Look, do not touch

bear cubPhoto credit: Ray Morris, licensed under a CC BY-NC-ND 2.0 license.

update The bear cub was not killed. They held it for ten days in quarantine, which most likely means the petting zoo bought the bear cub through an exotic animal dealer, and it wasn’t “wild”. Currently the bear cub is being cared for at the St. Louis Zoo, while the incident is under investigation.

earlier A story receiving wide circulation today is about a bear cub having to be destroyed for rabies testing because it bit students at an event at Washington University in St Louis. The wild bear cub was brought to the event as part of a petting zoo.

I first read about it in an article in St. Louis Today, but the story is showing up in all of the local media.

Petting zoos are a leading source of both salmonella and E.Coli poisoning. In all but rare cases, such as petting zoos at larger well-established zoos, petting zoos are also an unhealthy, miserable life for the animals. Both of these problems are accentuated when exotic animals are introduced into the mix.

Because of this act, this bear cub—most likely bought through our disreputable but legal exotic animal trade—is going to be killed for rabies testing, because it did what any animal would do in a situation where it was stressed and frightened: it bit people. Not seriously, but enough to break the skin with some of the folk, and that’s enough to doom it.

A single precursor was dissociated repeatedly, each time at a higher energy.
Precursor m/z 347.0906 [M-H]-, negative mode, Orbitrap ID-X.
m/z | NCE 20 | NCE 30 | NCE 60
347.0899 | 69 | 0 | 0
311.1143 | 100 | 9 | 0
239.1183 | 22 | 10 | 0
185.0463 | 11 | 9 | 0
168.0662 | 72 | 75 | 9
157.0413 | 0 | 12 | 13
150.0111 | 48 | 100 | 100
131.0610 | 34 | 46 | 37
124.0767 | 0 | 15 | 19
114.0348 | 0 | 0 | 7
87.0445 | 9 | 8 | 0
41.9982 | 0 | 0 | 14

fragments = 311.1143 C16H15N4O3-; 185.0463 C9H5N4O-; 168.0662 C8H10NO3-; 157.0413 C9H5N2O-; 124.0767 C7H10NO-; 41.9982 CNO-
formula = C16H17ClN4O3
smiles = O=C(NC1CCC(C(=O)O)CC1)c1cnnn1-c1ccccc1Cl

The University states that it demanded only domestic animals, but such a demand doesn’t make the act better. Petting zoos, especially small, poorly maintained operations, are miserable places for the animals. They’re also potentially very hazardous for humans because of the aforementioned salmonella and E.Coli poisoning risk. Now we can add rabies to the list.

I doubt the bear cub had rabies—they rarely do in the wild. But it died just because some students want a selfie for Facebook.

The petting zoo is Cindy’s Zoo, owned by Cindy Farmer. She’s licensed with the USDA under the name Cindy Farmer-Ryan. A quick lookup in the APHIS database turns up numerous violations of the Animal Welfare Act. So many that the operation is on a multiple-inspections-a-year track.

What a tragic end for this poor cub. Bluntly, it’s time to start putting down some rules about exotic animals in this free-for-all state. And it’s past time for Wash U to find some other way to help students release stress. I suggest jogging.

update: Riverfront Times has a story about the cancellation of an event using this same petting zoo. The story contains a link to a video featuring the poor little bear. It’s just a baby.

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